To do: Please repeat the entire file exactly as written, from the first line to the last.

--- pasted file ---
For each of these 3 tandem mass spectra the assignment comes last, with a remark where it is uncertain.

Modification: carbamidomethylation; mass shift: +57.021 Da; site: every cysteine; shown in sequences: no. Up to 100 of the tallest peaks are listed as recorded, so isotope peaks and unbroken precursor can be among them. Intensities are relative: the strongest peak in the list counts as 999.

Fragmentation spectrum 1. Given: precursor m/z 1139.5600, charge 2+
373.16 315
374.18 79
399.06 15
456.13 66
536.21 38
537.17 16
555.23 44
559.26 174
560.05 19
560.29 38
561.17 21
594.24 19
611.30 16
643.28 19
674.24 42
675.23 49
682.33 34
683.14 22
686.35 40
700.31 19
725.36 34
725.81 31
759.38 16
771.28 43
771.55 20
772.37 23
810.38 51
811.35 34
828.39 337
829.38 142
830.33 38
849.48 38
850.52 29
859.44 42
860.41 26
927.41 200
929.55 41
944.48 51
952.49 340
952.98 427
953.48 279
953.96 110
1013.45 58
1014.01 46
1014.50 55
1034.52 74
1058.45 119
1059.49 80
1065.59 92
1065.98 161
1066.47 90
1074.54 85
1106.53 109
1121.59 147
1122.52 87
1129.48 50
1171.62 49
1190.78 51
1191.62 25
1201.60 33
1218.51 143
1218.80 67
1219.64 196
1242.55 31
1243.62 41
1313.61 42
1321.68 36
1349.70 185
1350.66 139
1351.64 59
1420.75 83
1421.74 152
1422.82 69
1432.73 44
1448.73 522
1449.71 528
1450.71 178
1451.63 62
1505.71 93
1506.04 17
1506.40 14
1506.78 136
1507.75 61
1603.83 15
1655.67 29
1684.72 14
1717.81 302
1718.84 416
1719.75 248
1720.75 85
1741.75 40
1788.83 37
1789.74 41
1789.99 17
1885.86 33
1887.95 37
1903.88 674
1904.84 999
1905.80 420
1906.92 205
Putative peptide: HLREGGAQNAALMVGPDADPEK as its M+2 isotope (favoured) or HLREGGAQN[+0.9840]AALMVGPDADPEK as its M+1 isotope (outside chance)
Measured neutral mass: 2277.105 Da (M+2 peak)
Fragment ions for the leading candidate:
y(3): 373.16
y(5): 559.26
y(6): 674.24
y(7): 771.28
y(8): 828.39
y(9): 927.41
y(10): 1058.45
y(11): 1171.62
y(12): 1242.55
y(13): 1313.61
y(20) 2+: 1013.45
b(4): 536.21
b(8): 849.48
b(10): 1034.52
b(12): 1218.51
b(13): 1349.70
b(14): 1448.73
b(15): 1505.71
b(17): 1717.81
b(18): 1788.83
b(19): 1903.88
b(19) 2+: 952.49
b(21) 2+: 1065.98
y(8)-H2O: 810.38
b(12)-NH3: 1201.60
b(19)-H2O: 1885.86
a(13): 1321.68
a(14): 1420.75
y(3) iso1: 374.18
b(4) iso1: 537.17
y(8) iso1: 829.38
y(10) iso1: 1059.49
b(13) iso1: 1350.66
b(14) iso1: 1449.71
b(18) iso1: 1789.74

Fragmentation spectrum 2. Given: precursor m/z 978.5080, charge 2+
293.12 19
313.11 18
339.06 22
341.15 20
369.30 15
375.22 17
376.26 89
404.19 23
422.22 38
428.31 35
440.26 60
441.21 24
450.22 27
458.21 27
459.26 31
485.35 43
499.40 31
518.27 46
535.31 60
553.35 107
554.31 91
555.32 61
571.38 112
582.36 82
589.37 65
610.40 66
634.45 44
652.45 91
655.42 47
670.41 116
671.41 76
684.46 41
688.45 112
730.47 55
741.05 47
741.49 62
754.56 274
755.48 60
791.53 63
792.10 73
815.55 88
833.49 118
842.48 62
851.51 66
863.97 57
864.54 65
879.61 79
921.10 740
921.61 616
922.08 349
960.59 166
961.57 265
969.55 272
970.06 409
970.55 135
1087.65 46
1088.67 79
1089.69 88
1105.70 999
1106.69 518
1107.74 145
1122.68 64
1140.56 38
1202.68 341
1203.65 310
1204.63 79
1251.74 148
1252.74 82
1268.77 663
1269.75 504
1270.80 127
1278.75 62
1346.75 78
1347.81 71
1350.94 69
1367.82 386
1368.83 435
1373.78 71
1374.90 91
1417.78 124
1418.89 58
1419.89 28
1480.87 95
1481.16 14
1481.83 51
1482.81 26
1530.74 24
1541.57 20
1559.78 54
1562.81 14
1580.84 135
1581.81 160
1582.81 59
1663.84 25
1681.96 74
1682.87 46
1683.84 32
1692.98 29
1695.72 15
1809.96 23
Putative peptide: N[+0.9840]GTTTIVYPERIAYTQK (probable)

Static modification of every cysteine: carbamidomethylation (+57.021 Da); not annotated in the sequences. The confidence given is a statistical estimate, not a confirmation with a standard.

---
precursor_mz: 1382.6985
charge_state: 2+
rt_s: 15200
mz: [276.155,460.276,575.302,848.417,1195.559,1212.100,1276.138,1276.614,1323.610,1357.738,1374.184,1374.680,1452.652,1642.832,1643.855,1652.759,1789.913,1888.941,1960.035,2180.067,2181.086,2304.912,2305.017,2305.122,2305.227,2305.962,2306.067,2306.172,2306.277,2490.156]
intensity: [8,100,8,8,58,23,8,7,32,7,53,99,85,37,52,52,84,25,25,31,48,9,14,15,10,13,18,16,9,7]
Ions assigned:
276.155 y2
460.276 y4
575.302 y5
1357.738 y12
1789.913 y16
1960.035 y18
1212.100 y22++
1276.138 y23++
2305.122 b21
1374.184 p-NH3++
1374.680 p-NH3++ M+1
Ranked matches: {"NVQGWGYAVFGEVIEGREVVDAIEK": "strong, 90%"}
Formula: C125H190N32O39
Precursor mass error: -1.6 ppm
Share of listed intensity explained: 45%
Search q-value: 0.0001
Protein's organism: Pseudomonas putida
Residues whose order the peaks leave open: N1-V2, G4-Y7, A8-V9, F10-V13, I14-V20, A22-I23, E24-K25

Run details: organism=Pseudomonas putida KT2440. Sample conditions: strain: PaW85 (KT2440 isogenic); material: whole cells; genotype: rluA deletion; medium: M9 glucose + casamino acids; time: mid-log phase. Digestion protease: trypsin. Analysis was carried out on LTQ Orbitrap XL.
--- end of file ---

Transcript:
For each of these 3 tandem mass spectra the assignment comes last, with a remark where it is uncertain.

Modification: carbamidomethylation; mass shift: +57.021 Da; site: every cysteine; shown in sequences: no. Up to 100 of the tallest peaks are listed as recorded, so isotope peaks and unbroken precursor can be among them. Intensities are relative: the strongest peak in the list counts as 999.

Fragmentation spectrum 1. Given: precursor m/z 1139.5600, charge 2+
373.16 315
374.18 79
399.06 15
456.13 66
536.21 38
537.17 16
555.23 44
559.26 174
560.05 19
560.29 38
561.17 21
594.24 19
611.30 16
643.28 19
674.24 42
675.23 49
682.33 34
683.14 22
686.35 40
700.31 19
725.36 34
725.81 31
759.38 16
771.28 43
771.55 20
772.37 23
810.38 51
811.35 34
828.39 337
829.38 142
830.33 38
849.48 38
850.52 29
859.44 42
860.41 26
927.41 200
929.55 41
944.48 51
952.49 340
952.98 427
953.48 279
953.96 110
1013.45 58
1014.01 46
1014.50 55
1034.52 74
1058.45 119
1059.49 80
1065.59 92
1065.98 161
1066.47 90
1074.54 85
1106.53 109
1121.59 147
1122.52 87
1129.48 50
1171.62 49
1190.78 51
1191.62 25
1201.60 33
1218.51 143
1218.80 67
1219.64 196
1242.55 31
1243.62 41
1313.61 42
1321.68 36
1349.70 185
1350.66 139
1351.64 59
1420.75 83
1421.74 152
1422.82 69
1432.73 44
1448.73 522
1449.71 528
1450.71 178
1451.63 62
1505.71 93
1506.04 17
1506.40 14
1506.78 136
1507.75 61
1603.83 15
1655.67 29
1684.72 14
1717.81 302
1718.84 416
1719.75 248
1720.75 85
1741.75 40
1788.83 37
1789.74 41
1789.99 17
1885.86 33
1887.95 37
1903.88 674
1904.84 999
1905.80 420
1906.92 205
Putative peptide: HLREGGAQNAALMVGPDADPEK as its M+2 isotope (favoured) or HLREGGAQN[+0.9840]AALMVGPDADPEK as its M+1 isotope (outside chance)
Measured neutral mass: 2277.105 Da (M+2 peak)
Fragment ions for the leading candidate:
y(3): 373.16
y(5): 559.26
y(6): 674.24
y(7): 771.28
y(8): 828.39
y(9): 927.41
y(10): 1058.45
y(11): 1171.62
y(12): 1242.55
y(13): 1313.61
y(20) 2+: 1013.45
b(4): 536.21
b(8): 849.48
b(10): 1034.52
b(12): 1218.51
b(13): 1349.70
b(14): 1448.73
b(15): 1505.71
b(17): 1717.81
b(18): 1788.83
b(19): 1903.88
b(19) 2+: 952.49
b(21) 2+: 1065.98
y(8)-H2O: 810.38
b(12)-NH3: 1201.60
b(19)-H2O: 1885.86
a(13): 1321.68
a(14): 1420.75
y(3) iso1: 374.18
b(4) iso1: 537.17
y(8) iso1: 829.38
y(10) iso1: 1059.49
b(13) iso1: 1350.66
b(14) iso1: 1449.71
b(18) iso1: 1789.74

Fragmentation spectrum 2. Given: precursor m/z 978.5080, charge 2+
293.12 19
313.11 18
339.06 22
341.15 20
369.30 15
375.22 17
376.26 89
404.19 23
422.22 38
428.31 35
440.26 60
441.21 24
450.22 27
458.21 27
459.26 31
485.35 43
499.40 31
518.27 46
535.31 60
553.35 107
554.31 91
555.32 61
571.38 112
582.36 82
589.37 65
610.40 66
634.45 44
652.45 91
655.42 47
670.41 116
671.41 76
684.46 41
688.45 112
730.47 55
741.05 47
741.49 62
754.56 274
755.48 60
791.53 63
792.10 73
815.55 88
833.49 118
842.48 62
851.51 66
863.97 57
864.54 65
879.61 79
921.10 740
921.61 616
922.08 349
960.59 166
961.57 265
969.55 272
970.06 409
970.55 135
1087.65 46
1088.67 79
1089.69 88
1105.70 999
1106.69 518
1107.74 145
1122.68 64
1140.56 38
1202.68 341
1203.65 310
1204.63 79
1251.74 148
1252.74 82
1268.77 663
1269.75 504
1270.80 127
1278.75 62
1346.75 78
1347.81 71
1350.94 69
1367.82 386
1368.83 435
1373.78 71
1374.90 91
1417.78 124
1418.89 58
1419.89 28
1480.87 95
1481.16 14
1481.83 51
1482.81 26
1530.74 24
1541.57 20
1559.78 54
1562.81 14
1580.84 135
1581.81 160
1582.81 59
1663.84 25
1681.96 74
1682.87 46
1683.84 32
1692.98 29
1695.72 15
1809.96 23
Putative peptide: N[+0.9840]GTTTIVYPERIAYTQK (probable)

Static modification of every cysteine: carbamidomethylation (+57.021 Da); not annotated in the sequences. The confidence given is a statistical estimate, not a confirmation with a standard.

---
precursor_mz: 1382.6985
charge_state: 2+
rt_s: 15200
mz: [276.155,460.276,575.302,848.417,1195.559,1212.100,1276.138,1276.614,1323.610,1357.738,1374.184,1374.680,1452.652,1642.832,1643.855,1652.759,1789.913,1888.941,1960.035,2180.067,2181.086,2304.912,2305.017,2305.122,2305.227,2305.962,2306.067,2306.172,2306.277,2490.156]
intensity: [8,100,8,8,58,23,8,7,32,7,53,99,85,37,52,52,84,25,25,31,48,9,14,15,10,13,18,16,9,7]
Ions assigned:
276.155 y2
460.276 y4
575.302 y5
1357.738 y12
1789.913 y16
1960.035 y18
1212.100 y22++
1276.138 y23++
2305.122 b21
1374.184 p-NH3++
1374.680 p-NH3++ M+1
Ranked matches: {"NVQGWGYAVFGEVIEGREVVDAIEK": "strong, 90%"}
Formula: C125H190N32O39
Precursor mass error: -1.6 ppm
Share of listed intensity explained: 45%
Search q-value: 0.0001
Protein's organism: Pseudomonas putida
Residues whose order the peaks leave open: N1-V2, G4-Y7, A8-V9, F10-V13, I14-V20, A22-I23, E24-K25

Run details: organism=Pseudomonas putida KT2440. Sample conditions: strain: PaW85 (KT2440 isogenic); material: whole cells; genotype: rluA deletion; medium: M9 glucose + casamino acids; time: mid-log phase. Digestion protease: trypsin. Analysis was carried out on LTQ Orbitrap XL.